Often faced with long odds and obstacles that appeared insurmountable, Matt DiBenedetto has persevered in his pursuit of becoming a top-tier NASCAR racer.
“There have been many times I’ve questioned and been left wondering why we’ve devoted our entire life and sacrificed everything to get to a point where it seemed it had failed,” DiBenedetto said in an exclusive interview with SPEED SPORT. “But I was relentless. I was raised that way and I’ve been taught to always pick yourself back up and always push forward.
“Even though the odds have been stacked against me — it’s been a crazy journey — I’ve always been insanely persistent and mentally tough to go out there and do what I know I can do. I always pushed through even when I thought things would fail and I thought my career was over a hundred separate times.”
DiBenedetto’s career is definitely far from over. In fact, it appears as if the 28-year-old racer’s best years are ahead of him, as he will drive the No. 21 Ford for Wood Brothers Racing next season after being shuffled aside to make room for Christopher Bell at Leavine Family Racing.
DiBenedetto’s interest in racing actually began by watching NASCAR on television.
“It’s funny because no one in my family was involved in racing. They hadn’t even watched NASCAR a day in their life,” he noted. “I was 5 years old and my parents were flipping through the TV channels. They happened to pass by NASCAR and I made them go back to it. My dad was like, ‘What do you want to watch that for?’ I just loved it and I loved Jeff Burton’s No. 99 Exide Batteries car.
“At the same time, I was riding dirt bikes and four-wheelers and was just wide open on everything I got on, so my parents figured out quickly that motorsports, or anything with an engine, was my passion.”
That passion became even more intense after a visit to a local race track.
“I was playing Little League baseball and at one of our trophy ceremonies, my dad was the coach, he introduced me by saying, ‘This is my little Jeff Gordon. He plays baseball, but he loves racing,’” recalled DiBenedetto, who grew up in Grass Valley, Calif. “Ironically, one of our friends that I played baseball with raced out at Cycleland Speedway, the outlaw-kart track where Kyle Larson and I both grew up racing. They were like, ‘Hey, we race out at the local dirt track. Why don’t you come check it out?’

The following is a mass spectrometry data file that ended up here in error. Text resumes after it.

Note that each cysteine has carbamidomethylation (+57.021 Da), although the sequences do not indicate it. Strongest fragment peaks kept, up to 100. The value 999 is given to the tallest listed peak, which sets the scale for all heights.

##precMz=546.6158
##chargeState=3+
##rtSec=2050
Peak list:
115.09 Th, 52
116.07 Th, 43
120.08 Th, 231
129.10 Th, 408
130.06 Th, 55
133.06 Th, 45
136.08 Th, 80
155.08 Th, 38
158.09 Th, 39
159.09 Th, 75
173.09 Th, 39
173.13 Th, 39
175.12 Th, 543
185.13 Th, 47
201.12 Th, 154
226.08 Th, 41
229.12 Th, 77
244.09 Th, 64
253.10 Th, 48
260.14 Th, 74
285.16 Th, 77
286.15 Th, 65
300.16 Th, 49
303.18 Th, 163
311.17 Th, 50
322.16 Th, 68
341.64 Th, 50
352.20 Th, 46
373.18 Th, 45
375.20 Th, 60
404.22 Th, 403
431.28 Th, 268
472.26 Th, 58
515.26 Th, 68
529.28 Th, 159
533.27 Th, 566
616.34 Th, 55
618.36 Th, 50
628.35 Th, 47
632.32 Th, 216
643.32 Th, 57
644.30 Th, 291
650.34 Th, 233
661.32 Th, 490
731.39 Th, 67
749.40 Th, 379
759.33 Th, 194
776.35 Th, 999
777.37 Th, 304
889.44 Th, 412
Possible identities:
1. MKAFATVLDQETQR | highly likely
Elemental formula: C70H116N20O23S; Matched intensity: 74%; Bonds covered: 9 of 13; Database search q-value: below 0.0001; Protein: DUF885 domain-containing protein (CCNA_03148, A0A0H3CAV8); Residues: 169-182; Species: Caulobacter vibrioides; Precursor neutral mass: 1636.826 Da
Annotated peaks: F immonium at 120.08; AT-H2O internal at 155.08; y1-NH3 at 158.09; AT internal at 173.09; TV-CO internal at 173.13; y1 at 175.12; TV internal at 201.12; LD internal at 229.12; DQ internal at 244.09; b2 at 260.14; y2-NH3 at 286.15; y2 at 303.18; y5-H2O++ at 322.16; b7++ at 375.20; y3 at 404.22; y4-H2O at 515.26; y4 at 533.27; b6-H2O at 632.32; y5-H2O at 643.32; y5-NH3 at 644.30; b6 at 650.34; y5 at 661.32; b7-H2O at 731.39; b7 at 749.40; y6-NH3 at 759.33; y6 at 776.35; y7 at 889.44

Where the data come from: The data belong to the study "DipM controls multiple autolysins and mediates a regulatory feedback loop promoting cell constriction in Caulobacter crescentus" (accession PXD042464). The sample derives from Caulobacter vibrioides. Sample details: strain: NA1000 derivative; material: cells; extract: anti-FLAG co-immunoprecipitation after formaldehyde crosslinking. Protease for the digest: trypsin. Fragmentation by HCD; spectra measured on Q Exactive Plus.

“We went out and watched, and my parents were like, ‘Is this something you want to do?’ I was like, ‘Well, obviously.’ Then for my seventh birthday is when I got a kart and we started racing.”
Pit-area veterans were so impressed by DiBenedetto’s talent that they soon began encouraging him and his family to pursue a career in racing.
“We started winning right off the bat and won the championship my first year. My parents took it like, ‘Oh, this is just what he’s good at.’ There was no racing blood or history in my family, so we were just doing it for fun,” DiBenedetto explained. “Then we kept moving up through the classes and we got to where we were racing, and winning, against adults and I was 11 years old or so.
“A lot of people were saying, ‘Man, you need to pursue this. You guys need to consider moving across country because this is his natural talent.’ That’s when we started looking at it and began chasing this dream that we knew would be extremely difficult, but we really didn’t know what we’d be up against.”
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